Arguably is low on provocations: most of Hitchens’s worst writing appears in his Slate column, “Fighting Words,” which is mercifully underrepresented here. But slender threads of belligerence and chauvinism run through the book. Some are comparatively inconsequential. An essay on “Jefferson and the Muslim Pirates” offers these reflections:
[T]he Barbary Wars gave Americans an inkling of the fact that they were, and always would be, bound up with global affairs. Providence might have seemed to grant them a haven guarded by two oceans, but if they wanted to be anything more than the Chile of North America—a long littoral ribbon caught between the mountains and the sea—they would have to prepare for a maritime struggle as well as a campaign to redeem the unexplored landmass to their west. The US Navy’s Mediterranean squadron has, in one form of another, been on patrol ever since.
Besides managing to suggest that an American global military presence, particularly in the Middle East, is simply an expression of our national destiny, this passage also nicely elides a century of hideous cruelty and greed. In the phrase, “redeem the unexplored landmass to their west,” it is hard to decide which word is more offensive: “redeem” or “unexplored.” “Conquer the rest of the continent,” though perhaps less sonorous, would have been infinitely less objectionable. It is difficult to imagine the pre-9/11 Hitchens forgetting himself to such an extent; and, to be fair, even Hitchens post-9/11 rarely sounds so Blimpish.
But other, more characteristic remarks are less forgivable. In “The Anglosphere Future,” Hitchens again employs ideologically polarized lenses. This time he looks ahead, toward a worldwide commonwealth of English-speaking nations, based on America’s indestructible prosperity (the essay was published a few months before the Great Recession began), on the solidarity of America’s English-speaking allies against Islamic radicalism (“a barbarism that is no less menacing than its predecessors … the Nazi-Fascist Axis … and international Communism”), and on the English language itself (“uniquely hostile to euphemisms for tyranny”).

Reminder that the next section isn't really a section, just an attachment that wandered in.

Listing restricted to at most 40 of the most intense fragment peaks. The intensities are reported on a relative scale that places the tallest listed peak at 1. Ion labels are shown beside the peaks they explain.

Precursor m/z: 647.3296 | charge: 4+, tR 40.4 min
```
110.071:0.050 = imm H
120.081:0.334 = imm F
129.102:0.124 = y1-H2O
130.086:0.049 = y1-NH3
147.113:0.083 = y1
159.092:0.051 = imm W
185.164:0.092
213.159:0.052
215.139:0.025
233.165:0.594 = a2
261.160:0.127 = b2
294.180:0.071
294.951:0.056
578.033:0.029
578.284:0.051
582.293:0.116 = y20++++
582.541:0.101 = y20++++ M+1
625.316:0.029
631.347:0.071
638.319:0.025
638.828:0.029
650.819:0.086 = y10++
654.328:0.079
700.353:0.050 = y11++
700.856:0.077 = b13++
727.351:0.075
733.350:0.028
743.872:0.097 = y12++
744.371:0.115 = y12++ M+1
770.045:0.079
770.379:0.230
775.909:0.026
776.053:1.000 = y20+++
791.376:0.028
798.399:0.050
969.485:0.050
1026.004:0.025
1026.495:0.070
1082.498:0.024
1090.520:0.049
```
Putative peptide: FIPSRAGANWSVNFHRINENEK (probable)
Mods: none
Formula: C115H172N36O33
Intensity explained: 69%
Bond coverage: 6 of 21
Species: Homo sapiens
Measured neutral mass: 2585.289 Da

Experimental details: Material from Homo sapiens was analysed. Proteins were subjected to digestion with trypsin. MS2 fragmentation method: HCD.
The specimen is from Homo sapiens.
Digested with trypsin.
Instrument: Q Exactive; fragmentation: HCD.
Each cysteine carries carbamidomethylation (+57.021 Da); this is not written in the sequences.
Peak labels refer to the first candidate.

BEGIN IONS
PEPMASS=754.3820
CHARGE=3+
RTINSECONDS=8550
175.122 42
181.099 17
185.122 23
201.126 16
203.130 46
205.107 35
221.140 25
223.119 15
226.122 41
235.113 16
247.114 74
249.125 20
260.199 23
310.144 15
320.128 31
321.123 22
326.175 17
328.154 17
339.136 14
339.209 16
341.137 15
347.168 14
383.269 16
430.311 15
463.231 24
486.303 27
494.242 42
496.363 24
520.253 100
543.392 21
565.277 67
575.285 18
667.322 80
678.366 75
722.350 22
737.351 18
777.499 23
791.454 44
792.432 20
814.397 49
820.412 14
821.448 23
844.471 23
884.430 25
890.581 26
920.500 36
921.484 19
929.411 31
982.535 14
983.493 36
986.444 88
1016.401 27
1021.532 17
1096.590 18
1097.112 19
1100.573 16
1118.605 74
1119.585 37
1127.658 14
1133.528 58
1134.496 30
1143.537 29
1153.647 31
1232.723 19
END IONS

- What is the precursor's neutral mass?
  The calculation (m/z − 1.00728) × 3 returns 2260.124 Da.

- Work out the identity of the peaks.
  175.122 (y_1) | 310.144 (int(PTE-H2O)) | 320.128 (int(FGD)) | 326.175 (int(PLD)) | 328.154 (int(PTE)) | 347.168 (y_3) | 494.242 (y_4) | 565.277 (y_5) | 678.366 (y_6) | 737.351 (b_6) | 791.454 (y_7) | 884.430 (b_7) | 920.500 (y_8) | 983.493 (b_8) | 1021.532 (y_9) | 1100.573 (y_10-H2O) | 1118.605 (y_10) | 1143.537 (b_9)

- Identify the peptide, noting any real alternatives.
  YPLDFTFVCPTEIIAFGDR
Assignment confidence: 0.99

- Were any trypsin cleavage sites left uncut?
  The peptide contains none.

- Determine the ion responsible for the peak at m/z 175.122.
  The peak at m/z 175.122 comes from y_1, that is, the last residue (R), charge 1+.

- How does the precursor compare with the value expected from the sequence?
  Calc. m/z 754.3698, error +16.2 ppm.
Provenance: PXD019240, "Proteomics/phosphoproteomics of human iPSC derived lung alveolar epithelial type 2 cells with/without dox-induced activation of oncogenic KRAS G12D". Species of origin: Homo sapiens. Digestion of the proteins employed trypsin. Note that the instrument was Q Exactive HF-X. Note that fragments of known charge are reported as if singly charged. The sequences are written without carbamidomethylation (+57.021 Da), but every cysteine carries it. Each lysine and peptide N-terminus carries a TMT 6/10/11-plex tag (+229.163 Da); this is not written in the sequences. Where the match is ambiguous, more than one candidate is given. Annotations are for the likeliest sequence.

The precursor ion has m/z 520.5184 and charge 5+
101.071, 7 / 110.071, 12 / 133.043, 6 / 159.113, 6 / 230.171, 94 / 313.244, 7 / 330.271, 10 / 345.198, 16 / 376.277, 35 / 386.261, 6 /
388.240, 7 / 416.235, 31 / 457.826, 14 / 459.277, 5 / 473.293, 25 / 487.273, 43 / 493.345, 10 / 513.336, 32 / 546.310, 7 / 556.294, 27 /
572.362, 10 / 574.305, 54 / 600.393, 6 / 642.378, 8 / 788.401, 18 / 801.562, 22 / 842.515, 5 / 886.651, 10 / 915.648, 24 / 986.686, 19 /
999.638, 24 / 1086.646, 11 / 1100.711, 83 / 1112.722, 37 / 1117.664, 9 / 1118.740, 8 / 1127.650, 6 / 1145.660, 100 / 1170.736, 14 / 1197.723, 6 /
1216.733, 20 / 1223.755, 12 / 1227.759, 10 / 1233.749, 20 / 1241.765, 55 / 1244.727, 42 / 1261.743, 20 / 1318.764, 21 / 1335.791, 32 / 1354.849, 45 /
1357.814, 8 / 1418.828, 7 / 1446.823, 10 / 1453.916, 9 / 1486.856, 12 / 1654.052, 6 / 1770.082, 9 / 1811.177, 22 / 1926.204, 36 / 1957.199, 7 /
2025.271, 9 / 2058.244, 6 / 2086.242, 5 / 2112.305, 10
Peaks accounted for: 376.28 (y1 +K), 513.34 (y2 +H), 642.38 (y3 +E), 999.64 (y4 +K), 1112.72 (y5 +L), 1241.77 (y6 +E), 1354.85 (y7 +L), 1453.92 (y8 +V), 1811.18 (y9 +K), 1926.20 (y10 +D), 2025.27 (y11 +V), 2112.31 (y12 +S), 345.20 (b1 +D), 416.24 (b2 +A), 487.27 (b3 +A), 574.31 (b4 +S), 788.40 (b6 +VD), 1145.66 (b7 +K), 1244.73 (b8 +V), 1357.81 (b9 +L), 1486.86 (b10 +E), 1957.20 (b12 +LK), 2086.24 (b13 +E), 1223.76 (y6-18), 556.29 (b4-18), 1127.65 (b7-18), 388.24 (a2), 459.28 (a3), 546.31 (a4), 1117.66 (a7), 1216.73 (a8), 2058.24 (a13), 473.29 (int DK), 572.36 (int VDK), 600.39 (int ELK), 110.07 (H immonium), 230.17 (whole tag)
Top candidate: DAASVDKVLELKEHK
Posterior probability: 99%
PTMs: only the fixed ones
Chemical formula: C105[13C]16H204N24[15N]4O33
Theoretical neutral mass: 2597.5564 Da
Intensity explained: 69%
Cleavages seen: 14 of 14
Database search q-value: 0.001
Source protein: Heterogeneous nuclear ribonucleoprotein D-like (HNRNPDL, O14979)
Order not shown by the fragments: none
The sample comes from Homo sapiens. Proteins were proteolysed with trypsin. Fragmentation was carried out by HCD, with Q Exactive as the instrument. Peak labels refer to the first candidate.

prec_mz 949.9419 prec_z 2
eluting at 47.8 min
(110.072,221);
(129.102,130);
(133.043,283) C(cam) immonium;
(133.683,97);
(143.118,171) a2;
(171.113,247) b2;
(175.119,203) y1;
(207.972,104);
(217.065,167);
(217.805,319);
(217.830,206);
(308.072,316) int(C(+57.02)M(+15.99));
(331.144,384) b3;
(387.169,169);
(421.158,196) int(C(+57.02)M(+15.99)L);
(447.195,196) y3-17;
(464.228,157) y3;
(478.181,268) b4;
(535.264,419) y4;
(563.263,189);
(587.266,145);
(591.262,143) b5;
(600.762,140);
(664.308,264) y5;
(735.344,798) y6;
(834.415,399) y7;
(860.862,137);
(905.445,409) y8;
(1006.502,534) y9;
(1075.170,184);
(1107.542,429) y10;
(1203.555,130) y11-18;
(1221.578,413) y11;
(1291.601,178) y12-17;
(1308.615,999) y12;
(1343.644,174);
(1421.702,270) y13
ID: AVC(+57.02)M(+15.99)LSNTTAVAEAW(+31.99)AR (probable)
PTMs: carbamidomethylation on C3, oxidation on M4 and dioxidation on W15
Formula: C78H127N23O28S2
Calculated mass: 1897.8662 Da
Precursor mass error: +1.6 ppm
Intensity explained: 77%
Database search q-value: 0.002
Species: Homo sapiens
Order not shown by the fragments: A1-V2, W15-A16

The shape of the world since September 11 has, in fact, shown the outline of such an alliance in practice. Everybody knows of Tony Blair’s solidarity with the United States, but when the chips were down, Australian forces also went to Iraq. Attacked domestically for being ‘all the way with the USA,’ Australian prime minister John Howard made the imperishable observation that in times of crisis, there wasn’t much point in being 75 percent a friend.
Leaving aside whether an Anglosphere is feasible or desirable, Hitchens here falls into the propagandist’s habit of saying “the United States” when he means “the government of the United States.” In this case, actually, even “the government of the United States” would have been misleading. The rush to war with Iraq was led, in the words of the appalled chief of staff to the Secretary of State, by “a cabal between the Vice President of the United States and the Secretary of Defense on critical issues, which made decisions that the bureaucracy did not even know were being made.” This cabal was the object of Tony Blair’s solidarity, not “the United States.”
Blair might, moreover, have shown a little more solidarity with the British public, which opposed the intervention even in the teeth of drumbeating by the Murdoch press, and indeed with his own government, whose attorney general warned him that the invasion was illegal and whose intelligence service warned him that the American cabal’s arguments were dishonest. As for Australia’s doughty prime minister, who also disdained solidarity with his own public, he might have been a better friend to the United States by admonishing its government—or governing cabal—to obey international law and cease lying to the American people and the rest of the world. The United States badly needed such admonitions from its foreign friends, since the American media and most intellectuals, with Hitchens in the vanguard, shirked that responsibility.
In his great essay, Hazlitt summed up:
Burke was an acute and accomplished man of letters—an ingenious political essayist. … He had the power of throwing true or false weights into the scales of political casuistry, but not firmness of mind enough (or shall we say, honesty enough) to hold the balance. When he took a side, his vanity or his spleen more frequently gave the casting vote than his judgment; and the fieriness of his zeal was in exact proportion to the levity of his understanding, and the want of conscious sincerity.
Whether or not one finds this true of Burke, it is Hitchens to the life.